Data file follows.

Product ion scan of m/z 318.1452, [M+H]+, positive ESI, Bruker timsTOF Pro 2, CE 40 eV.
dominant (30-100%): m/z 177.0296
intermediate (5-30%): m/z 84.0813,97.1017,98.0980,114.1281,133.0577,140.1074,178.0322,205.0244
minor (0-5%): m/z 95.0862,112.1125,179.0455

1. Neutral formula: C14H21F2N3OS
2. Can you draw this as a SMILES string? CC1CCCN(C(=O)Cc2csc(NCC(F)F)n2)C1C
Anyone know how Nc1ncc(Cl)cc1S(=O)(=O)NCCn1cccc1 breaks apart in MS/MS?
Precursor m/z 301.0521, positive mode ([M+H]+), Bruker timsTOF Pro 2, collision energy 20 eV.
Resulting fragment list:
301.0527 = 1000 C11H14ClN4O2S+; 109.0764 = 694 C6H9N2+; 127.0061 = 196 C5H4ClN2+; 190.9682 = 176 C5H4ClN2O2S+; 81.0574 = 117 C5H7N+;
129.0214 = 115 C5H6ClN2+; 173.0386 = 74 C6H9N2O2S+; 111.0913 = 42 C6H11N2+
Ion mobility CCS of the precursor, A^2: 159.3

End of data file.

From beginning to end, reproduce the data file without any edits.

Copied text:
Product ion scan of m/z 318.1452, [M+H]+, positive ESI, Bruker timsTOF Pro 2, CE 40 eV.
dominant (30-100%): m/z 177.0296
intermediate (5-30%): m/z 84.0813,97.1017,98.0980,114.1281,133.0577,140.1074,178.0322,205.0244
minor (0-5%): m/z 95.0862,112.1125,179.0455

1. Neutral formula: C14H21F2N3OS
2. Can you draw this as a SMILES string? CC1CCCN(C(=O)Cc2csc(NCC(F)F)n2)C1C
Anyone know how Nc1ncc(Cl)cc1S(=O)(=O)NCCn1cccc1 breaks apart in MS/MS?
Precursor m/z 301.0521, positive mode ([M+H]+), Bruker timsTOF Pro 2, collision energy 20 eV.
Resulting fragment list:
301.0527 = 1000 C11H14ClN4O2S+; 109.0764 = 694 C6H9N2+; 127.0061 = 196 C5H4ClN2+; 190.9682 = 176 C5H4ClN2O2S+; 81.0574 = 117 C5H7N+;
129.0214 = 115 C5H6ClN2+; 173.0386 = 74 C6H9N2O2S+; 111.0913 = 42 C6H11N2+
Ion mobility CCS of the precursor, A^2: 159.3